Sanders’ strategy for redistributing America’s wealth also involves progressive tax reforms and undoing corporate taxation loopholes that large corporations take advantage of by dispersing their assets outside of the US. One way this occurs is via tax haven countries - areas with little to no taxation where corporate monoliths can shuttle significant portions of their profits to. This is currently evaluated using the Financial Secrecy Index, of which Switzerland, Luxembourg, Hong Kong, and the Cayman Islands currently rank the highest in. America’s corporate law at the moment allows delayed payment of income taxes on these foreign branch profits, which Sanders’ proposal reverses by requiring income tax payment on such sources of profit as they are earned. His plan for financing tuition-free public education involves implementing a Tobin tax on financial transactions, levying a 0.005% to 0.5% tax rate on each exchange of a stock, bond, or derivative. Though seemingly inconsequential rates, the American stock market currently sees almost $300 billion worth of shares traded in a single day, with the bond market coming in at nearly $730 billion per day. The $75 billion annual cost of Sanders’ proposed university tuition reform pales in comparison.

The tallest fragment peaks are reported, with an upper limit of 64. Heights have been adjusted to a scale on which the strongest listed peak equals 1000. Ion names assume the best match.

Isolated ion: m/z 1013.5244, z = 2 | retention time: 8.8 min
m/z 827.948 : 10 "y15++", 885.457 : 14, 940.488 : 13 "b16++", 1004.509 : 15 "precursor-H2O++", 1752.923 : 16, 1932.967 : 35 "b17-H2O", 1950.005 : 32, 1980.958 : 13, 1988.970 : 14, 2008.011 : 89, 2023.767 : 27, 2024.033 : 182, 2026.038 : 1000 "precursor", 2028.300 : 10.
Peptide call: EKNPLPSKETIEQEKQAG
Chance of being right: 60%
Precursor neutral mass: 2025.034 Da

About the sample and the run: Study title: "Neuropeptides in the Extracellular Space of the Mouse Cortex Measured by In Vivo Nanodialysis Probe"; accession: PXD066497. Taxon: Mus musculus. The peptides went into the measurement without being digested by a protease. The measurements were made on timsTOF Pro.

Yet the incredulity surrounding ‘Feel the Bern’ has existed from the start, and shows few signs of diminishing. In response to Sanders’ Wall Street reform plans, Clinton has noted that the breadth and complexity of Wall Street along with its perpetual technology-driven evolution renders reductive solutions like Sanders’ break-up proposal ineffective. Financial recklessness extends well-beyond the “too big to exist” institutions, especially as the buy-side of Wall Street - hedge funds, venture capital firms, private-equity funds - grows at an exponential rate alongside the declining sell-side of banks offering financial support. Other economists have also pointed out that simply breaking up trillion dollar institutions into smaller $500 billion dollar ones does not adequately reduce high-risk behaviour, and may in fact simply multiply them on a smaller scale. The difficult-to-forecast transaction costs underlying Sanders’ proposals are also cause for concern, as they could easily cut out large portions of the predicted revenue these reforms are to elicit.
“America today is the wealthiest country in the history of the world,” Sanders stated at his Portland rally, “But most people don’t know that, most people don’t feel that, most people don’t see that -- because almost all of the wealth rests in the hands of a tiny few.” This statement rings truer than ever, and whose solution becomes increasingly more complicated each year. As the major state primaries approach, Sanders may have to adopt a more multifaceted perspective regarding corporate and social reform to continue garnering voters. At the same time however, if Sanders’ candidacy thus far has reflected anything, it’s the momentum that the common people -- and especially youth -- can generate as the most vulnerable and yet most dynamic and powerful demographic today.